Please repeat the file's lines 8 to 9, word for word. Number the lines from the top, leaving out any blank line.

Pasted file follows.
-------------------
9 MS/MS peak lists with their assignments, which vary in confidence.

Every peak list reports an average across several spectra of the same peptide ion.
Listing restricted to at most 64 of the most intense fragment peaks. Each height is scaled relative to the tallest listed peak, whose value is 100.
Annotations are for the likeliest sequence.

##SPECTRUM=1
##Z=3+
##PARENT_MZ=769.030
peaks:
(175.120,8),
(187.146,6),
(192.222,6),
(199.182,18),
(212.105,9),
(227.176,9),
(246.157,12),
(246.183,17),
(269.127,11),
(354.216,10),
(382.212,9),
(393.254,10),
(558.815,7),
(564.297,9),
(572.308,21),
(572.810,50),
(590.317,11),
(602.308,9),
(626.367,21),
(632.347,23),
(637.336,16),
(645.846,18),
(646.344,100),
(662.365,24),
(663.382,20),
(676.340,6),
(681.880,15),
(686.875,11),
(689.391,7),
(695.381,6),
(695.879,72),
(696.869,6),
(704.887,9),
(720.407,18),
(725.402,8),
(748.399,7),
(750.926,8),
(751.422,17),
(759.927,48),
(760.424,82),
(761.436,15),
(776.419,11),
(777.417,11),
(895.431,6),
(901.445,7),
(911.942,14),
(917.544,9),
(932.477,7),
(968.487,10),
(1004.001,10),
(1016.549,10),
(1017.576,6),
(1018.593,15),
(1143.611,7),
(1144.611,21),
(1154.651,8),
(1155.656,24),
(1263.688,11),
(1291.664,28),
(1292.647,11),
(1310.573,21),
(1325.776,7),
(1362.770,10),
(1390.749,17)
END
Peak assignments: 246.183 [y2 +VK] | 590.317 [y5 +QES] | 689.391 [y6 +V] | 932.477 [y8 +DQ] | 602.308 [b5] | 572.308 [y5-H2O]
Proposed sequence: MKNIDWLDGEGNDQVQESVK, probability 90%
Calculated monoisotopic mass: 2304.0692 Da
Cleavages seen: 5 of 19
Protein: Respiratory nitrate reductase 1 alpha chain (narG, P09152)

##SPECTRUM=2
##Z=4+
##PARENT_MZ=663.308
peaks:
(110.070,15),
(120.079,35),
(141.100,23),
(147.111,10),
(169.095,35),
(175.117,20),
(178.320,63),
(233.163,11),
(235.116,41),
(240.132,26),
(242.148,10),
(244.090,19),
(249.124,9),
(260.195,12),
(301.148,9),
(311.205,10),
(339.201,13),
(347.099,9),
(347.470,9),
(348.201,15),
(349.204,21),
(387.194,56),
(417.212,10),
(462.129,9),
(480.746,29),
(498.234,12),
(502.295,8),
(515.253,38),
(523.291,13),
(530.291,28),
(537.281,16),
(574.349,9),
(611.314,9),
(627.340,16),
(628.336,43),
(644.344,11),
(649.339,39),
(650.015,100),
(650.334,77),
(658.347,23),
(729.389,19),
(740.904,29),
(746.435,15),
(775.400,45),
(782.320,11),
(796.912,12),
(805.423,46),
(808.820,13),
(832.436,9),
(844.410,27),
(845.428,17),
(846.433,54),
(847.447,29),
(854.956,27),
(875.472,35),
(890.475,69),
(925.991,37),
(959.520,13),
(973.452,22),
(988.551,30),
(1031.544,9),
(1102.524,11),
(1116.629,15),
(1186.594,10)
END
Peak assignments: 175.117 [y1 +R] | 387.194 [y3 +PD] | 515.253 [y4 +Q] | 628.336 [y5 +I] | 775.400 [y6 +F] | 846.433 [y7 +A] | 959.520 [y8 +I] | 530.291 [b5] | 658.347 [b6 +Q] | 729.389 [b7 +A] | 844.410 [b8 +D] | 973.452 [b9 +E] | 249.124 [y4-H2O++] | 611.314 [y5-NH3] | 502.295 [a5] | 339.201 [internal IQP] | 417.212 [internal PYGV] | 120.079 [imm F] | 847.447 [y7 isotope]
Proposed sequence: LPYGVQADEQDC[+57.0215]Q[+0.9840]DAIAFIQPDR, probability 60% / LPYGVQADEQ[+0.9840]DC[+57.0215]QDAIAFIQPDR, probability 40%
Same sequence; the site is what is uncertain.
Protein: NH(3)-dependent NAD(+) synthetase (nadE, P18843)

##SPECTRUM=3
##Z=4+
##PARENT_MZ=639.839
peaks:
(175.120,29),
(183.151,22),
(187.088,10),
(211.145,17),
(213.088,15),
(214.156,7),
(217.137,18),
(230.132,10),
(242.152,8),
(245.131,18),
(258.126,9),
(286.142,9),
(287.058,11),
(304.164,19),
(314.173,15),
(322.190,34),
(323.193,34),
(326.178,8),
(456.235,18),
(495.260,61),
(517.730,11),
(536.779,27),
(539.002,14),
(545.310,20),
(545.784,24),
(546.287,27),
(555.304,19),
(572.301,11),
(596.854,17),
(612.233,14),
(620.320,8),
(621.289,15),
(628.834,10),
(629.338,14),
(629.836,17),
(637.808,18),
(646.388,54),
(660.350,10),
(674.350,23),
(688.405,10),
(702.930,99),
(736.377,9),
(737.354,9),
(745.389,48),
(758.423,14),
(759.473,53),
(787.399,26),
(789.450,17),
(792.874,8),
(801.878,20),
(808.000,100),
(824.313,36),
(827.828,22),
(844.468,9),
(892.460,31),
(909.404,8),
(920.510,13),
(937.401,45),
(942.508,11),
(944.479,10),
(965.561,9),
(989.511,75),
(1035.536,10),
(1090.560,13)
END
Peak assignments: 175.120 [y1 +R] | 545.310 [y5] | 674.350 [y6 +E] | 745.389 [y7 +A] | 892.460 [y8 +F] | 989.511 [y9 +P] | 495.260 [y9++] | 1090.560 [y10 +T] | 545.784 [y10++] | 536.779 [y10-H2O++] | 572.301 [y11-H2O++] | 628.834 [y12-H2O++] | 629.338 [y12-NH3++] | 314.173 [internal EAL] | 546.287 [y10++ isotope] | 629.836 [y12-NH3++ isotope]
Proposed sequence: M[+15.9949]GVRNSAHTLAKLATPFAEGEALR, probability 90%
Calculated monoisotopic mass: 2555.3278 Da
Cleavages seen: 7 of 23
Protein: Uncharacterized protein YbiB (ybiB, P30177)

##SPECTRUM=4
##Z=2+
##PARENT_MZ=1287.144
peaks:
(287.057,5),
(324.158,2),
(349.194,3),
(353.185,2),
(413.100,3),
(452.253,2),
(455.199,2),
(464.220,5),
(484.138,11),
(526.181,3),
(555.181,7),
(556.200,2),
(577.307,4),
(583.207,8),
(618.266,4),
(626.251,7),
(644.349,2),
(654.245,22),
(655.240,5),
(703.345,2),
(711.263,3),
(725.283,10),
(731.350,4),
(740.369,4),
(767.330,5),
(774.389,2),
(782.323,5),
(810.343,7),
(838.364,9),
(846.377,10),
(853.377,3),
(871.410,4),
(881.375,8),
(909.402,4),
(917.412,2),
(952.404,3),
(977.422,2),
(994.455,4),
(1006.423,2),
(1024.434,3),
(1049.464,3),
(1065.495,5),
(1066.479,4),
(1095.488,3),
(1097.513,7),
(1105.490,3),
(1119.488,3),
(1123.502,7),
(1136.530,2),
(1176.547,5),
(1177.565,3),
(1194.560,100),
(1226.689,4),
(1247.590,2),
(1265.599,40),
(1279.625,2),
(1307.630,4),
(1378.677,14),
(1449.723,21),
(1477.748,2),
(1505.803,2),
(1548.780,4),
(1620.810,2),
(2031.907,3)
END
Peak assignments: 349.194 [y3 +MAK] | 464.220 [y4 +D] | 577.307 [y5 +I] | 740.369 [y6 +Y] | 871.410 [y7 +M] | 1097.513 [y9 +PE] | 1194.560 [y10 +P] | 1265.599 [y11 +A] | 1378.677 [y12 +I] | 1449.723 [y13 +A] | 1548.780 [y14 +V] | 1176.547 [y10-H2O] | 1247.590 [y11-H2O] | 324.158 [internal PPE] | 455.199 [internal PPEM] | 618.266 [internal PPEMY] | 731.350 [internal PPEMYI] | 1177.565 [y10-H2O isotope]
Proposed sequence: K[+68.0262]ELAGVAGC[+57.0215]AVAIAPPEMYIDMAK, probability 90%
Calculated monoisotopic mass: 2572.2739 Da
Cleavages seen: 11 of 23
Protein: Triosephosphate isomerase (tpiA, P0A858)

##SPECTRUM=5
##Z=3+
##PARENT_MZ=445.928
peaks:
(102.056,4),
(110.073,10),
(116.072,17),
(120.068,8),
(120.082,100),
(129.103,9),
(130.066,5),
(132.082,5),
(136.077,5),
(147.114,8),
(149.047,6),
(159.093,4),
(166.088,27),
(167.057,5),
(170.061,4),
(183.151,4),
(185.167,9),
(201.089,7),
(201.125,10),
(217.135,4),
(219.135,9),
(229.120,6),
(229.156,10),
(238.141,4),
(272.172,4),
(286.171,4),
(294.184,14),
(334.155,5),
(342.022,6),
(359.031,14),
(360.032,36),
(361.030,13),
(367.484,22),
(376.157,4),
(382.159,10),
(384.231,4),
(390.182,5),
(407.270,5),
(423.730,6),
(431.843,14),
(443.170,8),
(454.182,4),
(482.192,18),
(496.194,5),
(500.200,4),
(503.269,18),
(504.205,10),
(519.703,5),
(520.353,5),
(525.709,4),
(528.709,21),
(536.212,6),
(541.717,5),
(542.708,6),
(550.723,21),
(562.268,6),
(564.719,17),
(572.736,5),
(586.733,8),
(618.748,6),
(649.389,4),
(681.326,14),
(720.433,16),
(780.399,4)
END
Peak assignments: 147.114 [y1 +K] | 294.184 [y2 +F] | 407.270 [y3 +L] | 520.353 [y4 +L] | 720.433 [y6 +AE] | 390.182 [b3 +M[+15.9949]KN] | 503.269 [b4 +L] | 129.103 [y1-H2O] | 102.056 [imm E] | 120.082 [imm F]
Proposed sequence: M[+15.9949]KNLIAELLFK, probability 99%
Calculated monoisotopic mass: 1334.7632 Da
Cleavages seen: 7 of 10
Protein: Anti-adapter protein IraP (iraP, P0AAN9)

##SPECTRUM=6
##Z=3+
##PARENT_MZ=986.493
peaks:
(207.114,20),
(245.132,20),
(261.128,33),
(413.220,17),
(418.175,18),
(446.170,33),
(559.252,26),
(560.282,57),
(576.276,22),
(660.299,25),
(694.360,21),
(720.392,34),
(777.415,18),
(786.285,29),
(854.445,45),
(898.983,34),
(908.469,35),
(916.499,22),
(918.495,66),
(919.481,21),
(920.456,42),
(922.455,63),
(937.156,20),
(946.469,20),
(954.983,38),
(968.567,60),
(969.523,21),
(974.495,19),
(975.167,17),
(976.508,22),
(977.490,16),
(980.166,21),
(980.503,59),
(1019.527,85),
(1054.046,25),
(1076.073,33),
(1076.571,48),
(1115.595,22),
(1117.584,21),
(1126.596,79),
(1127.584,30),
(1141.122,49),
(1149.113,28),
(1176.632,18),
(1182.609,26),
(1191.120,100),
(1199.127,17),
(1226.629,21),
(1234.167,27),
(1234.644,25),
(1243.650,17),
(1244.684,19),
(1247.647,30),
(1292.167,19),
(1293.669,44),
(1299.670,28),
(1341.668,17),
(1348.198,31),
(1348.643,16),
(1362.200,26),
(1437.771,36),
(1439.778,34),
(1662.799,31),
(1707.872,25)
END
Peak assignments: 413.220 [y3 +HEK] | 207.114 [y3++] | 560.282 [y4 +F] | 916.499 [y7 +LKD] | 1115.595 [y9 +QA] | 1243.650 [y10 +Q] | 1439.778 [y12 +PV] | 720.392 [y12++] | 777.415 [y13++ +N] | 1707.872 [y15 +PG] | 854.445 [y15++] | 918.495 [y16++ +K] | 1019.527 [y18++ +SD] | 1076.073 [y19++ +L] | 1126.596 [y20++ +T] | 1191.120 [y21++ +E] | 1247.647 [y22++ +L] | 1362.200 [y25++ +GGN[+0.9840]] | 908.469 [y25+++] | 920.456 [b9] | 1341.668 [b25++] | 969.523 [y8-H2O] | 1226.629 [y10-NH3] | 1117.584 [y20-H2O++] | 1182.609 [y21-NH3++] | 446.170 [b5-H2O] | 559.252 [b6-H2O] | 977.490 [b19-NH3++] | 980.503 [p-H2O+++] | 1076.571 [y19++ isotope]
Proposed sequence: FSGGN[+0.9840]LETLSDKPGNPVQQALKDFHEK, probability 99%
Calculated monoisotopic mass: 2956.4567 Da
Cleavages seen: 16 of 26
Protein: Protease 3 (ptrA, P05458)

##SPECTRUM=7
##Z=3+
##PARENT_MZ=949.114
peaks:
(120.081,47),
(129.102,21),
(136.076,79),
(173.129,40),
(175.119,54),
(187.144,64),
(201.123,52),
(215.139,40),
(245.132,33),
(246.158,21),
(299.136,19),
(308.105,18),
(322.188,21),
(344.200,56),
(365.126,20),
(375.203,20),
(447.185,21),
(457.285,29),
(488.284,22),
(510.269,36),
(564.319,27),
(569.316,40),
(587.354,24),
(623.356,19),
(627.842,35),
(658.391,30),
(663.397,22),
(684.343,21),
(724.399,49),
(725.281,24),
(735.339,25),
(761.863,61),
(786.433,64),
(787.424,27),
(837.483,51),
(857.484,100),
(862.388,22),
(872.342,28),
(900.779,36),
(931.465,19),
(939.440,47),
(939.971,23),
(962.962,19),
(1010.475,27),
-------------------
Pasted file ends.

peaks:
(175.120,8),